It’s the place for sharing in detail with distant friends and family. You could make that restriction on Blogger and WordPress, limit access to people to whom you send specific web page addresses, or even set up user names and passwords for them.
You should consider leaving all your posts public. With millions of blogs out there, the chance that strangers will see a slideshow of your dog being cute is nearly zero.
At the Sunday-morning open session of our Detroit conference last month, I noted that we columnists shouldn’t post our good lines on Facebook or Twitter, but instead blog such quips — then post links to them on the social media.
Unless you have CIA clearance, it’s hard to find tweets older than six hours on Twitter or wall posts on Facebook over two days. Your writings, however, stay on a blog unless you delete them.
You could click “private” on those snippets so only you can access them and later develop them into full pieces — anywhere you can go online. Even from a smartphone.
This is — more new lingo — “cloud computing,” storing files in the Internet.
There are rules.
Of course there are rules. In this field, though, it’s just people before us who have figured out efficiencies and strategies.
At the top is from longtime NSNC member Bill Tammeus, “Tips on Blogs” at columnists.com/?p=679 . It’s been a few years since Bill published this, but the advice remains sound. New proof of that is at tinyurl.com/postatnoon , the Poynter Institute’s summary of a Facebook data analysis. Click on “full results” for the numbers.
The top tip: For maximum visibility, post to Facebook at noon. So if you have a fresh blog post that you want Facebook friends (and their friends etc.) to see, publish in the morning and tell them at lunch.
There’s a lot of other advice out in the world. Nearly all of it is based on hunches and notions of “common sense.”
That’s what bothers me about seminars like WordCamp and writers workshops, even our NSNC conferences over the years — where do the leaders get their wisdom?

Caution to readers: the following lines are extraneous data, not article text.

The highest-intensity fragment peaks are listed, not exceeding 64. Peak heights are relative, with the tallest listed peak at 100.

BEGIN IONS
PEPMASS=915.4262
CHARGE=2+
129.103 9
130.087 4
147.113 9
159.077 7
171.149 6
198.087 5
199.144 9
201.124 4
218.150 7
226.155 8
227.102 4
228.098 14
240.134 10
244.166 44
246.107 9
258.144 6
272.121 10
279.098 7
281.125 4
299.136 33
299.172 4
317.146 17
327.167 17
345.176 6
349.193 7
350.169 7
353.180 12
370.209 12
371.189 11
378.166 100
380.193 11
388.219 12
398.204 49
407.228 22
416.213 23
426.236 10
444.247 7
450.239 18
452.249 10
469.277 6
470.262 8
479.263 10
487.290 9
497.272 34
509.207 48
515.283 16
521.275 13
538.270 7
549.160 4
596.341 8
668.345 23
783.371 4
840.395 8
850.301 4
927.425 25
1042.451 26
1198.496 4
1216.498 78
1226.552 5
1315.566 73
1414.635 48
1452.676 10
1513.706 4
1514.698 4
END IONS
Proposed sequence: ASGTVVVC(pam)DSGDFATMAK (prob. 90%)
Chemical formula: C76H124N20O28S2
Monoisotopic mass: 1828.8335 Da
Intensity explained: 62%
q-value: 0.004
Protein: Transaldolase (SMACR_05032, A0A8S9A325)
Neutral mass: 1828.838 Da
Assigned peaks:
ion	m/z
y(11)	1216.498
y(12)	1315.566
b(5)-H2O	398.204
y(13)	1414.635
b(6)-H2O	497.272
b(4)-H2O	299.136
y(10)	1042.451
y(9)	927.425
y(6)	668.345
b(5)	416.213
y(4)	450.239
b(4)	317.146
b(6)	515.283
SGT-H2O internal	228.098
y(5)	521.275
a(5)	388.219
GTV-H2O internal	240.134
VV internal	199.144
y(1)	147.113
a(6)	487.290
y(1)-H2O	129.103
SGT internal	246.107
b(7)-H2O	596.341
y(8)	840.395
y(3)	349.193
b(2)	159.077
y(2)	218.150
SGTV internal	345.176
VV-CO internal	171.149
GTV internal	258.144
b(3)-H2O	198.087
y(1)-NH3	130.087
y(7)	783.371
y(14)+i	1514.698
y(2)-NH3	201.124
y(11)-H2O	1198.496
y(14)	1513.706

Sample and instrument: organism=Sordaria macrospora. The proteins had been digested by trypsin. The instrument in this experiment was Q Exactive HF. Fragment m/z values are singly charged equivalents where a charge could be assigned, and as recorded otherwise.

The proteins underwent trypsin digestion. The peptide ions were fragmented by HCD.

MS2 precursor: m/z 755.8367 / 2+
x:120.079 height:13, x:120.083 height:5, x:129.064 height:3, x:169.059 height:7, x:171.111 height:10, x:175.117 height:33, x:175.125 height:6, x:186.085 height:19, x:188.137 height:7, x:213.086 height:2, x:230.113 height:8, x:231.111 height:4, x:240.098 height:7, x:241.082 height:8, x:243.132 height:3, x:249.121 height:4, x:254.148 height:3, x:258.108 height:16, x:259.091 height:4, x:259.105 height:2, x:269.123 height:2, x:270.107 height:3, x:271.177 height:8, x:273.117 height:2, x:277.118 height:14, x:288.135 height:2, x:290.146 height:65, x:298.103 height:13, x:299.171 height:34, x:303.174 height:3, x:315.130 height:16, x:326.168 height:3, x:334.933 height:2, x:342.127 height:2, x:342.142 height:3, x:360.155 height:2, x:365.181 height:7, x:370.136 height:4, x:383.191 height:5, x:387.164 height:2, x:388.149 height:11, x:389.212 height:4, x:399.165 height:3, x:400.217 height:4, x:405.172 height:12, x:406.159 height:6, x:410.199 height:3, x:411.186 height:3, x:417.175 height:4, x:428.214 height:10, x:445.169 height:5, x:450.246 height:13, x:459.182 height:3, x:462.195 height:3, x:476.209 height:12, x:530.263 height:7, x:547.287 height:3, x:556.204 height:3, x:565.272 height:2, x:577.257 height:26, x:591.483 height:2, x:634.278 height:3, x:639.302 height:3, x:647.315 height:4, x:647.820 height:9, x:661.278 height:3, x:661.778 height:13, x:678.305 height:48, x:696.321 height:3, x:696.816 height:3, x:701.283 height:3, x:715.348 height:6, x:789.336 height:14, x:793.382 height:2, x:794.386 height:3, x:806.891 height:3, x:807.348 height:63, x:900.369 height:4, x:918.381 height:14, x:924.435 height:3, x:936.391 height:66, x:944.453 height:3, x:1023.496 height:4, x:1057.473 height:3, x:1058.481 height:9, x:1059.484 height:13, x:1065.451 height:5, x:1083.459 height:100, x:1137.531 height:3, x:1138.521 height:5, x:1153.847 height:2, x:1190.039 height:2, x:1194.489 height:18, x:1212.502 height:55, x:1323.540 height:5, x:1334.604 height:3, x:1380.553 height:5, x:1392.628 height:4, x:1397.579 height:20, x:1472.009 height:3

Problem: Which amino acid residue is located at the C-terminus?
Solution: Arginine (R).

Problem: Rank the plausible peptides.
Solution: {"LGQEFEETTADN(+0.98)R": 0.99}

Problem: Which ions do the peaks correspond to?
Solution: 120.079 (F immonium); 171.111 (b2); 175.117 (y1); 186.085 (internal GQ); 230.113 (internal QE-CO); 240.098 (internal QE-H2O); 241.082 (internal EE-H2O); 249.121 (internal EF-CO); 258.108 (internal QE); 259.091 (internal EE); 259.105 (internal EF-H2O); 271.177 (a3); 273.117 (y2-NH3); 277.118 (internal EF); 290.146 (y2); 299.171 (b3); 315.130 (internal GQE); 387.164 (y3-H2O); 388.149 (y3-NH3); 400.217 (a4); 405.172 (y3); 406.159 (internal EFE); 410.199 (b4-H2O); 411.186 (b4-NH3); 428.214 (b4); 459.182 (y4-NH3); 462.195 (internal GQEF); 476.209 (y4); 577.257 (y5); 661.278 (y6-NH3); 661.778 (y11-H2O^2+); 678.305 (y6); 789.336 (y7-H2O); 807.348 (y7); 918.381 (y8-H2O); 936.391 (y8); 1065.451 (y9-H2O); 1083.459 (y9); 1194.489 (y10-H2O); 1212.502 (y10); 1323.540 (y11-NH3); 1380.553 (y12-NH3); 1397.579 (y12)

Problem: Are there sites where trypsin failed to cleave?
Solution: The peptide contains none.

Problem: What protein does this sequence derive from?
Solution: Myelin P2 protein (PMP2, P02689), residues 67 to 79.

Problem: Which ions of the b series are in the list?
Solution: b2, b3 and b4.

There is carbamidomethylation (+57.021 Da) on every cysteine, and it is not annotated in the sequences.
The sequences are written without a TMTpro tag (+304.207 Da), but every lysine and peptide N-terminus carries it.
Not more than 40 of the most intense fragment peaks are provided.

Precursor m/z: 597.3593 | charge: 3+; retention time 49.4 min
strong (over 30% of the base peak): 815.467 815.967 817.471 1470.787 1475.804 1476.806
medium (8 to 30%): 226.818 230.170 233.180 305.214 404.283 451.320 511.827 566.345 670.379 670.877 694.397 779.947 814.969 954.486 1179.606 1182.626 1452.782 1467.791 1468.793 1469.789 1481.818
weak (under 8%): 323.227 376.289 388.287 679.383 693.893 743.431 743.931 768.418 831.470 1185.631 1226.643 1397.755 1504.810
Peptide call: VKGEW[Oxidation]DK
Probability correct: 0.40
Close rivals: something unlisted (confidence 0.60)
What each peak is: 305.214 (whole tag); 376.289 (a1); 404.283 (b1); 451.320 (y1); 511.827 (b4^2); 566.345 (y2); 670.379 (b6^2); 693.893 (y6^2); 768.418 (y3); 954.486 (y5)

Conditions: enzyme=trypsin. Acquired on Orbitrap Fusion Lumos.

It’s what makes me self-conscious about the teaching game. In a column like this, I can share skepticism. In a public-speaking situation, you can damage your credibility or confuse the audience by being cautious.
I’ve been involved with sharing knowledge long enough to realize that the student’s hunch the presenter seems to be just a chapter ahead of the class actually happens.
The further I go along, though, I realize it doesn’t matter. Even shaky knowledge if it’s solid helps. The odds of having 100 percent world-class experts on the podium who communicate well is near zero. Fortunately …
There’s no reason to heed any rules.
Even grounded, researched strategies can be ignored in blogging and social media. I like my hundred unique visitors. If I posted every day, at noon, it might be five times that. Does that fit my goals?
Being as famous as Arianna has distinct disadvantages; it can wait.
You may want the equivalent of a new store’s soft opening, just a few people seeing your blog, at first. Maybe they’ll point out typos you can fix. Is putting an ugly block of ads on your blog worth the pennies you might earn?
If your goal is to get your 15 minutes of fame by “going viral” or to get rich, you have many WordCamps to attend and hours of online reading, as well as experimenting, ahead.
When you figure it out, let us know, will you?